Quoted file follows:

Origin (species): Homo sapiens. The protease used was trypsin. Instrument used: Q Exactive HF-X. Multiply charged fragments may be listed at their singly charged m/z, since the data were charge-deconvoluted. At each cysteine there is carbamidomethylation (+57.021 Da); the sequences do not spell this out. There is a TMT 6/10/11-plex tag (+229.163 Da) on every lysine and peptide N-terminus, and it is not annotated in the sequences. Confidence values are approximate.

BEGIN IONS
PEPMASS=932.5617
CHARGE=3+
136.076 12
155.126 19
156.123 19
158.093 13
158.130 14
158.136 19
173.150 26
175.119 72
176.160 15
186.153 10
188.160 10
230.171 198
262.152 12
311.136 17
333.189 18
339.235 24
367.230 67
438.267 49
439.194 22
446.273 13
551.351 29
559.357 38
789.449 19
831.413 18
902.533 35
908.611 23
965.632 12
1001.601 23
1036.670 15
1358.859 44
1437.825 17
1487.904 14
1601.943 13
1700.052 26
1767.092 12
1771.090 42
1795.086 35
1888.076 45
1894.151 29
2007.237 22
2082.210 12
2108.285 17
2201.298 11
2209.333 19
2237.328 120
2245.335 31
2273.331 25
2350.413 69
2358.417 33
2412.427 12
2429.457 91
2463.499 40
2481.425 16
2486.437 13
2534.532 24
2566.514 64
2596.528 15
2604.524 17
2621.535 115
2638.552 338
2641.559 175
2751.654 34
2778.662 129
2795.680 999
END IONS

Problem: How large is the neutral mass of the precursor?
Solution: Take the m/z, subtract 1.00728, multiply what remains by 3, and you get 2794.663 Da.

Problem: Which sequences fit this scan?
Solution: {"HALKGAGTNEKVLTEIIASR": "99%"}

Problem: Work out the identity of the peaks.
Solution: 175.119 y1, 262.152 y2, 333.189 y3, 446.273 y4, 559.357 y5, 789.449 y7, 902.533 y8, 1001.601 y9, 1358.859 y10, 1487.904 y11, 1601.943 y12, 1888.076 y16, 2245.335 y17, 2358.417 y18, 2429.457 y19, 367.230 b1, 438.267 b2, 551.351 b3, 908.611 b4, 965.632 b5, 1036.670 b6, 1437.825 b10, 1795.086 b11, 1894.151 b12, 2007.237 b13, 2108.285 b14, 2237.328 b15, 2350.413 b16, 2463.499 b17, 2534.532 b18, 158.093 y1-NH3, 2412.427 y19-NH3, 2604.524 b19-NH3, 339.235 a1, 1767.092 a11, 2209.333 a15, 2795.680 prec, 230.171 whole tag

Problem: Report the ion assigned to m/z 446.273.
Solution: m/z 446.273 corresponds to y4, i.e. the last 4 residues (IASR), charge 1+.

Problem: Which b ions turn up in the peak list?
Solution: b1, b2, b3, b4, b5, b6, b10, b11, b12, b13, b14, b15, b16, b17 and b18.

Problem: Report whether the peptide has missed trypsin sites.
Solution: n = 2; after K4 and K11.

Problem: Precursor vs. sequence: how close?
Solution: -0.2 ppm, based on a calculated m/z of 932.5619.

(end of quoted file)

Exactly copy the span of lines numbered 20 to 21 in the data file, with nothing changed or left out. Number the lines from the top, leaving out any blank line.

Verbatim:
339.235 24
367.230 67